Serif vs. Sans Serif• Serif fonts: personal, humanistic characterThey “involve” readers with the body of thetext.• Sans Serif fonts: technical, impersonalcharacterThey lend authority to the text.
RecommendedSerif: large amounts of textSans Serif: headlines and labelsCOMBO!Arial bold: headlinesTimes New Roman Bold: body text
Specialized Fonts• Use basic fonts found on most computers:Arial Times New RomanTahoma Verdana Georgia• If the host computer doesn’t have the fontyou used, it will be replaced with itsdefault and the format will change.
Match the tone of your content• Times New Roman: conservative audiencesor serious messages• Verdana – Tahoma: technology topics orrelated to the future
Consistency is Key• Use no more than 2 or 3 fonts.• Use bold and italic typeface for emphasis.The text size shouldn’t be smallerthan 28 but not bigger than 36.
Mixed case• Normal upper and lower case isalways easier to read than allCAPITALS.
• Text color should contrast with thebackground.• Text color should contrast with thebackground.• Text color should contrast with thebackground.• Text color should contrast with thebackground.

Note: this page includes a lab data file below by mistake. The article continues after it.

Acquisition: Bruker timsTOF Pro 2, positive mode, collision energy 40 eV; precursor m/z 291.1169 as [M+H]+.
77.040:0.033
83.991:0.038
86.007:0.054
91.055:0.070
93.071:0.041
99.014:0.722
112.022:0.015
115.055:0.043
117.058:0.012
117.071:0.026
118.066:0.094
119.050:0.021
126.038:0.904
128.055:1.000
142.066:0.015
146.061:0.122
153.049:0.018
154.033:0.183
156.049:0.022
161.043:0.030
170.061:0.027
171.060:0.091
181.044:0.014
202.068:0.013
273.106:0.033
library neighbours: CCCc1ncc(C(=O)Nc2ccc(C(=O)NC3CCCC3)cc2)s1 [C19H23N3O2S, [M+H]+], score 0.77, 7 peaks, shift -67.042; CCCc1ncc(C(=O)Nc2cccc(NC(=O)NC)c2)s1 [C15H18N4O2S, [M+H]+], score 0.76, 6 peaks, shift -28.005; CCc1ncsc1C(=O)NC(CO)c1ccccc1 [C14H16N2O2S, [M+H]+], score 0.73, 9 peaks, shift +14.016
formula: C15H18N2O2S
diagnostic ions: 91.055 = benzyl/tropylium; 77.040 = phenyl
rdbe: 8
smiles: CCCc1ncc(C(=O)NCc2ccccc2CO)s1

There are exceptions to every rule.The key is learning when to break them.Good news…
Design templates• Each slide with the same custom look.• PPT provides a variety of designedtemplates with specific fonts, sizes, formsand colors.• You can create your own style and save itfor future use.
Hold the extras!• Use borders, boxes, lines, or arrows onlywhen needed.• Use transitions to add emphasis to create aflow.• Limit animation and sound effect.
Keep it simple• Don’t overuse effects or overcrowdedslides.FOCUS = CONTENT• Use the slides to illustrate your speech, notto replace your handouts.Be aware of your audience!
Use images…• To capture attention and clarify points.• In most cases, one image per slide andvary the location.• Take into account how the audience willperceive the images included in the PPT.